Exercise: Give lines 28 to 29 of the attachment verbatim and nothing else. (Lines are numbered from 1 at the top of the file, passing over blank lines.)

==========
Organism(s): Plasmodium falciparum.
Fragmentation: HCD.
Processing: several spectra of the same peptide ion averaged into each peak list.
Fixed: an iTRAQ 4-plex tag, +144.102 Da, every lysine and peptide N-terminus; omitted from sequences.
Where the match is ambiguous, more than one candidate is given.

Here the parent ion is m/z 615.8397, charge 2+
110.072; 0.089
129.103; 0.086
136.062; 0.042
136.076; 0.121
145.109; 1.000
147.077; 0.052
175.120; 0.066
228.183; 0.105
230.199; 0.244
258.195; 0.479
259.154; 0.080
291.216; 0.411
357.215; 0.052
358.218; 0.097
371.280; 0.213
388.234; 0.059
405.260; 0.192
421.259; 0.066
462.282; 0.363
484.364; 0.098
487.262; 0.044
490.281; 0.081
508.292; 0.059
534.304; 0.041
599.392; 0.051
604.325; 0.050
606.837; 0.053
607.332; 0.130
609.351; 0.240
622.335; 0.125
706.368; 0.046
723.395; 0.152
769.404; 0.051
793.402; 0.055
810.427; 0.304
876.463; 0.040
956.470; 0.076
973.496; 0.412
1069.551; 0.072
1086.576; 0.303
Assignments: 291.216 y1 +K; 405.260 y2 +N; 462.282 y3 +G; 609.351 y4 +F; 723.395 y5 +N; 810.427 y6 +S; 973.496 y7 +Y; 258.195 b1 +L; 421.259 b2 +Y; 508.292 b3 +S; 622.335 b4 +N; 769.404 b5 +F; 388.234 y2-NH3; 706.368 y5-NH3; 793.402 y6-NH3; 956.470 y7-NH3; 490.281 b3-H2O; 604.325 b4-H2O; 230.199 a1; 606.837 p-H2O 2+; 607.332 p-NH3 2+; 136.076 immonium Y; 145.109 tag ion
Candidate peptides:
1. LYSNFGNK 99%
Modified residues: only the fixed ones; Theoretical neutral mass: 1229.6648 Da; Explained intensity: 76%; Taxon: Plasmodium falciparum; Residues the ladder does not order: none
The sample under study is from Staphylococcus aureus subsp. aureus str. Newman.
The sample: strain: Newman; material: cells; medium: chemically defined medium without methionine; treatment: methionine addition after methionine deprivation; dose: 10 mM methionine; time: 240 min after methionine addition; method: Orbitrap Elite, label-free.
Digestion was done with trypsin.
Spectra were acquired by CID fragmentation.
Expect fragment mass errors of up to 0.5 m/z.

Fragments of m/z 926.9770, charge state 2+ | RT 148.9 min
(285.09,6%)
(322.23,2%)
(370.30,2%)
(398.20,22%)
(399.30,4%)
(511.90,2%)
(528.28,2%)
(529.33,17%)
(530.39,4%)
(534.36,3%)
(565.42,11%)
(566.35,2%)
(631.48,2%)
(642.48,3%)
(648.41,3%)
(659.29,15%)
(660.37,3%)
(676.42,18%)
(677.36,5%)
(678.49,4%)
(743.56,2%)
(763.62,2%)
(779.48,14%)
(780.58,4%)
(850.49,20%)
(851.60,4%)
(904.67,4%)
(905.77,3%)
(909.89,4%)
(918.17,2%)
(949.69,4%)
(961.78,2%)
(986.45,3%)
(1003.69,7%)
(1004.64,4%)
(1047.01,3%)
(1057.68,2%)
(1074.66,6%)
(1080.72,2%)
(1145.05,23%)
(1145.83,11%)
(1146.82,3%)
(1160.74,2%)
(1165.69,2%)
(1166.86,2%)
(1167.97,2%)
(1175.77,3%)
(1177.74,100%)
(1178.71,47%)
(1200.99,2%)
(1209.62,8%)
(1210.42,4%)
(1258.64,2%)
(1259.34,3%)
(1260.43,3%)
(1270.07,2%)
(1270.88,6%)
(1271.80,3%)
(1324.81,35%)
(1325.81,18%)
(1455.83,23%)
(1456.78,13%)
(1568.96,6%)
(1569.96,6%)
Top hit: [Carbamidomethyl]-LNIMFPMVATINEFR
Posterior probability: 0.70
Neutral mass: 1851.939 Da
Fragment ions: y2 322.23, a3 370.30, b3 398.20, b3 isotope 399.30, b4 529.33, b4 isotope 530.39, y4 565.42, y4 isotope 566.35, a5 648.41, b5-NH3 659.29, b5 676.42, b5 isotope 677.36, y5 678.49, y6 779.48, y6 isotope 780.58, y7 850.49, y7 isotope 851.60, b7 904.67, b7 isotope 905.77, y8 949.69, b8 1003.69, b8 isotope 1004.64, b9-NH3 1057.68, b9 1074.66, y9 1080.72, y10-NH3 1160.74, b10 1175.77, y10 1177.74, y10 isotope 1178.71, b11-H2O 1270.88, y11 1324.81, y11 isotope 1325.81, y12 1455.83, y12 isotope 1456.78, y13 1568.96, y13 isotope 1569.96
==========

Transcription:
490.281; 0.081
508.292; 0.059